's successor in border-state Whiggery, set up a meeting among fifty conservative, pro-compromise congressmen in December 1859, which led to a convention in Baltimore the week of May 9, 1860, one week before the Republican Party convention.

1860 presidential election


The convention nominated John Bell
John Bell (Tennessee politician)
John Bell was a U.S. politician, attorney, and plantation owner. A wealthy slaveholder from Tennessee, Bell served in the United States Congress in both the House of Representatives and Senate. He began his career as a Democrat, he eventually fell out with Andrew Jackson and became a Whig...

 of Tennessee
Tennessee
Tennessee is a U.S. state located in the Southeastern United States. It has a population of 6,346,105, making it the nation's 17th-largest state by population, and covers , making it the 36th-largest by total land area...

 for President
President of the United States
The President of the United States of America is the head of state and head of government of the United States. The president leads the executive branch of the federal government and is the commander-in-chief of the United States Armed Forces....

 and Edward Everett
Edward Everett
Edward Everett was an American politician and educator from Massachusetts. Everett, a Whig, served as U.S. Representative, and U.S. Senator, the 15th Governor of Massachusetts, Minister to Great Britain, and United States Secretary of State...

 of Massachusetts
Massachusetts
The Commonwealth of Massachusetts is a state in the New England region of the northeastern United States of America. It is bordered by Rhode Island and Connecticut to the south, New York to the west, and Vermont and New Hampshire to the north; at its east lies the Atlantic Ocean. As of the 2010...

 for Vice President
Vice President of the United States
The Vice President of the United States is the holder of a public office created by the United States Constitution. The Vice President, together with the President of the United States, is indirectly elected by the people, through the Electoral College, to a four-year term...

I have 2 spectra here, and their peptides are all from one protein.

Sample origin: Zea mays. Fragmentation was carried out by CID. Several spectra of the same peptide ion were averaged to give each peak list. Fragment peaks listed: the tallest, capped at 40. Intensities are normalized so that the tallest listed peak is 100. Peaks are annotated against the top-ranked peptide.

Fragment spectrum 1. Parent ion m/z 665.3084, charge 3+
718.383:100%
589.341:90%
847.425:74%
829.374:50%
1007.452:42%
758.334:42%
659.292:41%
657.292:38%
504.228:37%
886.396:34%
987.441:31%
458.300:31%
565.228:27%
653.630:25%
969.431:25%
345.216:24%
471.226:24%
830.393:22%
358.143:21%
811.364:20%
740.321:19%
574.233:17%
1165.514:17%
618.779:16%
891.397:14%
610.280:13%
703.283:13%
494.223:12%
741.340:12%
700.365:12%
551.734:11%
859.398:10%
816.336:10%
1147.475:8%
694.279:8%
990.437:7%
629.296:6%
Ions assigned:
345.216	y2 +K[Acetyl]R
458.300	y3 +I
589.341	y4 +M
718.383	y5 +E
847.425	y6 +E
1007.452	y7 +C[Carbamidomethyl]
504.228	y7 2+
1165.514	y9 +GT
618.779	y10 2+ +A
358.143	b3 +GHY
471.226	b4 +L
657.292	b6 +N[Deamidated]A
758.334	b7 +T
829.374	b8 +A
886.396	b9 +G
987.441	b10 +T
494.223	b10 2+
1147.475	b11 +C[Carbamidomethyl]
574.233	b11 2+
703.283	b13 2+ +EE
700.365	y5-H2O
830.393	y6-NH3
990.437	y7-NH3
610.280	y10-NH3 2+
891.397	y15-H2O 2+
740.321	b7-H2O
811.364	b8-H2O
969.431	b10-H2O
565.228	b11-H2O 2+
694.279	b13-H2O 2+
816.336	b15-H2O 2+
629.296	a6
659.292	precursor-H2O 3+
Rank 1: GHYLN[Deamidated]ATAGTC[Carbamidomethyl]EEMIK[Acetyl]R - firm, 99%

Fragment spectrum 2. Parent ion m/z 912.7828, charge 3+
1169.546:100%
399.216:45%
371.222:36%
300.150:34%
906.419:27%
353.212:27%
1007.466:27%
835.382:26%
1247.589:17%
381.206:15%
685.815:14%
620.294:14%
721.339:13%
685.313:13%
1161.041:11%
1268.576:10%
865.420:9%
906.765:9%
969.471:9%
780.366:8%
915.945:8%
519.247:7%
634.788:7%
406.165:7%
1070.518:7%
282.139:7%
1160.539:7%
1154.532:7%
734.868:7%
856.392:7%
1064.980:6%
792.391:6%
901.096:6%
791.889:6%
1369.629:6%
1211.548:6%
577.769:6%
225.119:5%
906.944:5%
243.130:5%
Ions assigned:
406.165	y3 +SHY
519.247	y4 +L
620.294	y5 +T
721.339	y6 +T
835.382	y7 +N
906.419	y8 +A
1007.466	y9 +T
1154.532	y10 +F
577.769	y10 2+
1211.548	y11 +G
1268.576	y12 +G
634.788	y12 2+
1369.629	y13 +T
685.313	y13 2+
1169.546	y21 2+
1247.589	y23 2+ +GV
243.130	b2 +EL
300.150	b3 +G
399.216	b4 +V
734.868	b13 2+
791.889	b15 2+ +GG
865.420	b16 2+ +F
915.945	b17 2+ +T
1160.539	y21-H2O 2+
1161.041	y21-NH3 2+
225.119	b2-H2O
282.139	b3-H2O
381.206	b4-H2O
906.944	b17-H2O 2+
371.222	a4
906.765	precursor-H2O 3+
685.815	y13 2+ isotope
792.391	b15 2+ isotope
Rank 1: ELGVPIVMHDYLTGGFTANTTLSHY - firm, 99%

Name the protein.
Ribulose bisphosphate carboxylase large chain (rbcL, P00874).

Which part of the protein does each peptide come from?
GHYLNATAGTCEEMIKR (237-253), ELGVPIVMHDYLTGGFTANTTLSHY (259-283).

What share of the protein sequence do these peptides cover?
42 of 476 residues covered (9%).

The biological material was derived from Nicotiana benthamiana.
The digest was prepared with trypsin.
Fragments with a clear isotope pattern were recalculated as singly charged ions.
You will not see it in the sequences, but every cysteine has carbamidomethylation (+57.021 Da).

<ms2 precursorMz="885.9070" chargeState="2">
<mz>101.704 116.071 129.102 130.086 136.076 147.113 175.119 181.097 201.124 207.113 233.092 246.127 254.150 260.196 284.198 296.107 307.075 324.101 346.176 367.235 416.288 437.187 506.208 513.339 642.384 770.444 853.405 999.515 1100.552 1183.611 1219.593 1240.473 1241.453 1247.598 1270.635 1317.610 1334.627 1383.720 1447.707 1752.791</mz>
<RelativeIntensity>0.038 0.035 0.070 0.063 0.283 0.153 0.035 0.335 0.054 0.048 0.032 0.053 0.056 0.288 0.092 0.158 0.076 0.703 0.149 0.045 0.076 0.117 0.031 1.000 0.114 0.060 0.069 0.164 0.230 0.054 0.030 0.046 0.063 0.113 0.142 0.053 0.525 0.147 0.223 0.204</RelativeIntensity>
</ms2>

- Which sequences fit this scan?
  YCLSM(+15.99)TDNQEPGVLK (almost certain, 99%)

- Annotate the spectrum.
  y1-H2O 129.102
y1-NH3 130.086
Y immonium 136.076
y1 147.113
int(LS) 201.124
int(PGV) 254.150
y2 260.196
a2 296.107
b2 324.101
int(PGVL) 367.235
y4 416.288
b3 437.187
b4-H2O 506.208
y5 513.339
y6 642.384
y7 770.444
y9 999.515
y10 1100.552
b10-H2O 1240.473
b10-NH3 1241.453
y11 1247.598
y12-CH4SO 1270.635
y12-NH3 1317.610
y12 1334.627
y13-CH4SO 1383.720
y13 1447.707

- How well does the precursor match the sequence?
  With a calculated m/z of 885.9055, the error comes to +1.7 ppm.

.

In the 1860 election, the Constitutional Unionists received the great majority of their votes from former southern Whigs or Know-Nothings. A few of their votes were cast by former Democrats who were against secession. Although the party did not get 50% of the popular vote in any state, they won the electoral votes of three states, Virginia
Virginia
The Commonwealth of Virginia , is a U.S. state on the Atlantic Coast of the Southern United States. Virginia is nicknamed the "Old Dominion" and sometimes the "Mother of Presidents" after the eight U.S. presidents born there...

, Kentucky
Kentucky
The Commonwealth of Kentucky is a state located in the East Central United States of America. As classified by the United States Census Bureau, Kentucky is a Southern state, more specifically in the East South Central region. Kentucky is one of four U.S. states constituted as a commonwealth...

, and Tennessee
Tennessee
Tennessee is a U.S. state located in the Southeastern United States. It has a population of 6,346,105, making it the nation's 17th-largest state by population, and covers , making it the 36th-largest by total land area...

, largely due to the split in Democratic votes between Stephen A. Douglas
Stephen A. Douglas
Stephen Arnold Douglas was an American politician from the western state of Illinois, and was the Northern Democratic Party nominee for President in 1860. He lost to the Republican Party's candidate, Abraham Lincoln, whom he had defeated two years earlier in a Senate contest following a famed...

 in the North and John C. Breckinridge
John C. Breckinridge